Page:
The key to communication and having power and influence with people can be summed up in one sentence: Seek first to understand, then to be understood. In other words, listen first, talk second. If you can learn this habit-to see things from another’s point of view before sharing your own-a whole new world of understanding will be opened up to you.
Why is this habit the key to communication? It’s because the deepest need of the human heart is to be understood. Everyone wants to be respected and valued for who they are-a unique, one of a kind individual.
To understand someone you must listen to them. Surprise! The problem is that most of us don’t know how to listen. Listening is one of your four primary forms of communication, along with reading, writing, and speaking. And if you think about it, since birth you’ve been taking classes on how to read, write, and speak better, but when have you ever taken a class on how to listen better?
When people talk we seldom listen because we’re usually too busy preparing a response, judging, or filtering their words through your own paradigms. It’s so typical of us to use one of these five poor listening styles:
Spacing out is when someone is talking to us but we ignore them because our mind is wandering off in another galaxy. We all space out from time to time, but do it too much and you’’ get a reputation for being “out of it.”
Pretend listening is more common. We still aren’t paying attention to the other person, but at least we pretend we are by making insightful comments at key junctures, such as “uh-huh,” or “yeah.” The speaker will usually get the hint and will feel that he or she is not being heard.
Selective listening is where we pay attention only to the part of the conversation that interests us. For example, your friend may be trying to tell you how it feels to be in the shadow of his talented brother in the army. All you hear is the word “army” and say, “Oh yeah, the army! I’ve been thinking a lot about it lately.” Since you’ll always talk about what you want to talk about, instead of what the other person wants to talk about, chances are you’ll never develop lasting friendships.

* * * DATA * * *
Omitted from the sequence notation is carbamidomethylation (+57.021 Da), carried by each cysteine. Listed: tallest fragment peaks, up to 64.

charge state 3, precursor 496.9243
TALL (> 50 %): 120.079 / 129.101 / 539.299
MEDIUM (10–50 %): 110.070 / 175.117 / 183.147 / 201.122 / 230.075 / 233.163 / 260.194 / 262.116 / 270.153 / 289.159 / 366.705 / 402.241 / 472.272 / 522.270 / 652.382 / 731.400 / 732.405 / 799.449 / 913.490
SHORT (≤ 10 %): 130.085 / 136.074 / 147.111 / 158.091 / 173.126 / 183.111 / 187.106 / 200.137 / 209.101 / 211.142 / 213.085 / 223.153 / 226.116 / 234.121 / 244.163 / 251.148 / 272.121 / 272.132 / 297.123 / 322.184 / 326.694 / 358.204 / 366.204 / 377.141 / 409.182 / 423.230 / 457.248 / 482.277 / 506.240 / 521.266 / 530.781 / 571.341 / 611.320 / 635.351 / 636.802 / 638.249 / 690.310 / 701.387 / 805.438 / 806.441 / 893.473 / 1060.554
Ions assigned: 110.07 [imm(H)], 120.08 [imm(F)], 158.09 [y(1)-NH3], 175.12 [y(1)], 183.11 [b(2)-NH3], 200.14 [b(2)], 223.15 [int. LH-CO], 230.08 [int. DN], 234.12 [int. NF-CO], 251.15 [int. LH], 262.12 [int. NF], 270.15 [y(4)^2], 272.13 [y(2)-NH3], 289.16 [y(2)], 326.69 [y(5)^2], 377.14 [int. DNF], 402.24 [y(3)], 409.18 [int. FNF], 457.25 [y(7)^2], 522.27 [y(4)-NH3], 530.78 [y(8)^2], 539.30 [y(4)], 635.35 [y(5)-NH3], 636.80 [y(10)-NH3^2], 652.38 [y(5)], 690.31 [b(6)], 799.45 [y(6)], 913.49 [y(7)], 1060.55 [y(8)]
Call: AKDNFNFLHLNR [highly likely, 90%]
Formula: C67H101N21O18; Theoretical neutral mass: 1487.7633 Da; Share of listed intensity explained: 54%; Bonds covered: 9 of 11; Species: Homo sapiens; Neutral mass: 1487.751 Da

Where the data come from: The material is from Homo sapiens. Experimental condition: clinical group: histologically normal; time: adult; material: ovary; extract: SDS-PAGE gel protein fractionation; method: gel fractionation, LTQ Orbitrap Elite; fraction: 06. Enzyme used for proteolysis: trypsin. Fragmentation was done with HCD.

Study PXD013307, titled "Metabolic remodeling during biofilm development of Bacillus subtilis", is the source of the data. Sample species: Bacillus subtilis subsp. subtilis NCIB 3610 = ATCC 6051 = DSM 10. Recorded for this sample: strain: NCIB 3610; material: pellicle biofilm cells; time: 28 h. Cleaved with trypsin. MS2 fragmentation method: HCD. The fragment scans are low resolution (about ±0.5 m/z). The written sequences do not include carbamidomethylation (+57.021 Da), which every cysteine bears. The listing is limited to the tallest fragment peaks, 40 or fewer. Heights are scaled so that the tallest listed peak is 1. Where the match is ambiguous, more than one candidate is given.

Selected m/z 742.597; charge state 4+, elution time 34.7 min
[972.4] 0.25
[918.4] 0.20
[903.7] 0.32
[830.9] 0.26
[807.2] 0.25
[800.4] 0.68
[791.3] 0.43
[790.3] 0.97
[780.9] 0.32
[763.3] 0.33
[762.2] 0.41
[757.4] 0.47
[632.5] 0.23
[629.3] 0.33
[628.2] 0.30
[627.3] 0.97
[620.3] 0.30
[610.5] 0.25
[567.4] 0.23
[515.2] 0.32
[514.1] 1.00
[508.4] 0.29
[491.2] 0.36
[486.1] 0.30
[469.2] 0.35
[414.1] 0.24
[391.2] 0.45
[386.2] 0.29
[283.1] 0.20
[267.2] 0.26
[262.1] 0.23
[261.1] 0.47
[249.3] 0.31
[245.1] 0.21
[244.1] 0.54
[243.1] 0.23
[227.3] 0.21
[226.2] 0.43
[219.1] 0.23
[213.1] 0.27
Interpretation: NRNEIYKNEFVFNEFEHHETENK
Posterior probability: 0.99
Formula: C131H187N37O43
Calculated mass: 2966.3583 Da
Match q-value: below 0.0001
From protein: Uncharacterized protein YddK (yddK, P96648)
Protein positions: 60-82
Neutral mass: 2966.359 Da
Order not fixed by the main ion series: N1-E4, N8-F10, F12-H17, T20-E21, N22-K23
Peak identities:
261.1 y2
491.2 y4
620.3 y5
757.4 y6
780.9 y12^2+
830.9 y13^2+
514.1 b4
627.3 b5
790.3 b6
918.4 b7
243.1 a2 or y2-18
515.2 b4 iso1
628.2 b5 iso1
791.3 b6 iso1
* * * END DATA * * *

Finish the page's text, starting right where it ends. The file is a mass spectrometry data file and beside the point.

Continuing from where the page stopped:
Word listening occurs when we actually pay attention to what someone is saying, but we listen only to the words, not to the body language, the feelings, or the true meaning behind the words. As a result, we miss out on what’s really being said.
Self-centered listening happens when we see everything from our own point of view. Instead of standing in another’s shoes, we want them to stand in ours. Self-centered listening is often a game of one-upmanship, where we try to one-up each other, as if conversations were a competition. “You think your day was bad? That’s nothin’. You should hear what happened to me.”
When we listen from our point of view, we usually reply in one of three ways, all of which make the other person immediately close up. We judge, advice, and we probe. Let’s take a look at each.
Judging. Sometimes, as we listen to others, we make judgments (in the back of our minds) about them and what they’re saying. If you’re busy judging, you’re not really listening, are you? People don’t want to be judged, they want to be heard.
Advising. This is when we give advice drawn from our own experience. This is the when I was your age speech you often get from your elders. Only when someone first feels understood will they be open to advice.
Probing. Probing occurs when you try to dig up emotions before people are ready to share them. No one likes to be interrogated. If you’re asking a lot of questions and not getting very far, you’re probably probing. Sometimes people just aren’t prepared to open up and don’t feel like talking. Learn to be a great listener and offer an open ear when the time is right.
There is a higher form of listening, fortunately, which leads to real communication. It is called genuine listening. And it’s the kind of practice we want to put to use. But to do genuine listening, you need to do three things differently.
First, listen with your eyes, heart, and ears. Listening with just your ears isn’t good enough, because only 7% of communication is contained in the words we use. The rest comes from body language (53%) and how we say words, or the tone and feeling reflected in our voice (40%). For example, notice how you change the meaning of a sentence just by emphasizing a different word.
I didn’t say you had an attitude problem.
I didn’t say you had an attitude problem.
I didn’t say you had an attitude problem.
To hear what other people are really saying, you need to listen to what they are not saying. No matter how hard people may appear on the surface. Most everyone is tender inside and has a desperate need to be understood.